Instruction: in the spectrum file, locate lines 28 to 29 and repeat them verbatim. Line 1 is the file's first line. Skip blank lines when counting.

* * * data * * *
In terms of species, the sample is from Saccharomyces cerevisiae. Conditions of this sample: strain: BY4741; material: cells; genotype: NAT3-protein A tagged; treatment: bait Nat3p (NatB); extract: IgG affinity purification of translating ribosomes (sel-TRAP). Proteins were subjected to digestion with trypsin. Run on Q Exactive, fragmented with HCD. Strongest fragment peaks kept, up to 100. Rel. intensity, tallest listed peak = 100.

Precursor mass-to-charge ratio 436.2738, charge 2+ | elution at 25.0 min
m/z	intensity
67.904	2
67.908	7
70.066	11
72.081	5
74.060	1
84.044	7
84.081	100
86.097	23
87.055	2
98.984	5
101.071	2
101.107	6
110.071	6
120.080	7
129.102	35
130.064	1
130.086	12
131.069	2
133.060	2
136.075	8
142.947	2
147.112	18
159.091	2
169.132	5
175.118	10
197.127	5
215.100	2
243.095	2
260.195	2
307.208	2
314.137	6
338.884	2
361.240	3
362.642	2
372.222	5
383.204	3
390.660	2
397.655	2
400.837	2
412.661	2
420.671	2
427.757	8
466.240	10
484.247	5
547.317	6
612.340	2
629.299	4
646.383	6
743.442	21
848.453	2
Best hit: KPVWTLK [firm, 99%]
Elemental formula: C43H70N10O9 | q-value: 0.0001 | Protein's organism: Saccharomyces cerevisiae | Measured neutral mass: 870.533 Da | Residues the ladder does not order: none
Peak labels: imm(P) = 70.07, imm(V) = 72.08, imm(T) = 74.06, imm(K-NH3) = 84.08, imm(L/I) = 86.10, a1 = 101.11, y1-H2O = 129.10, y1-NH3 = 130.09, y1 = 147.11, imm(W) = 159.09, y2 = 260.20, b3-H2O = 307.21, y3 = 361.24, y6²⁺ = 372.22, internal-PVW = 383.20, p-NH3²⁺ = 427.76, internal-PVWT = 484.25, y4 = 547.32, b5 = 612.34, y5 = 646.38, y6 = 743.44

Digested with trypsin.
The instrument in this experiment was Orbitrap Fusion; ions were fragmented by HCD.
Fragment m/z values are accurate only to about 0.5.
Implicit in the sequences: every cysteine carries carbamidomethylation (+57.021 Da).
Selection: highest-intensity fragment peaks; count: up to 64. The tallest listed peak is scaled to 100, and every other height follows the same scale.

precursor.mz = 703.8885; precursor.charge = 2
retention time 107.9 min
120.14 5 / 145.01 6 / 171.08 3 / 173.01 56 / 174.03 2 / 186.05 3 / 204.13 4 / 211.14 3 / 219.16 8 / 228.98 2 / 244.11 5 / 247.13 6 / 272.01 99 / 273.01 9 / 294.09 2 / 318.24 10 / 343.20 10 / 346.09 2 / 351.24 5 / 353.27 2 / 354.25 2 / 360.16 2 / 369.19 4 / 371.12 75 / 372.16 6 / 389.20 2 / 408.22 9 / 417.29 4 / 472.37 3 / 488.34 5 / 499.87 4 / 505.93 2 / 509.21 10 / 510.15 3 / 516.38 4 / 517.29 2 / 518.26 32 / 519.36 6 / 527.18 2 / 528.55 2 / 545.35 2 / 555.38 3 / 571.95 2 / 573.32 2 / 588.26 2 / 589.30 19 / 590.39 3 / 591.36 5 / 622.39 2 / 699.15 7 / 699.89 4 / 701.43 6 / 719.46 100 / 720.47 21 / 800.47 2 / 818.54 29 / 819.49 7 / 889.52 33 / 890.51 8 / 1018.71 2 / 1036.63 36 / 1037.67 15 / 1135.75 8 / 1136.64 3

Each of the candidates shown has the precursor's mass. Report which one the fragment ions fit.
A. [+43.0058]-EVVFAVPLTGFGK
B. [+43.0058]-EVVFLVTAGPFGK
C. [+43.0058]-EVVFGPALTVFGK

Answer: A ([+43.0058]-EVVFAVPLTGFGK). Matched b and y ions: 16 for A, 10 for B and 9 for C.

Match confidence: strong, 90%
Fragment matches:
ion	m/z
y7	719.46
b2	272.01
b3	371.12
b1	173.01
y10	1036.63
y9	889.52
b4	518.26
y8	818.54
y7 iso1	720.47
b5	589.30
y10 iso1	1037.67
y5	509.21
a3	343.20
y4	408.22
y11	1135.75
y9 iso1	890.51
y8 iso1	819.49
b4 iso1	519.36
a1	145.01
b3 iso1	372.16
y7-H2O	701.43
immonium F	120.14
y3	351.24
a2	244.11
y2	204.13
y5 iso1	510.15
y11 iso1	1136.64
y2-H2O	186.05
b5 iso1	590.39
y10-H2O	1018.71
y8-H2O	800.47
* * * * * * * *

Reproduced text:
175.118	10
197.127	5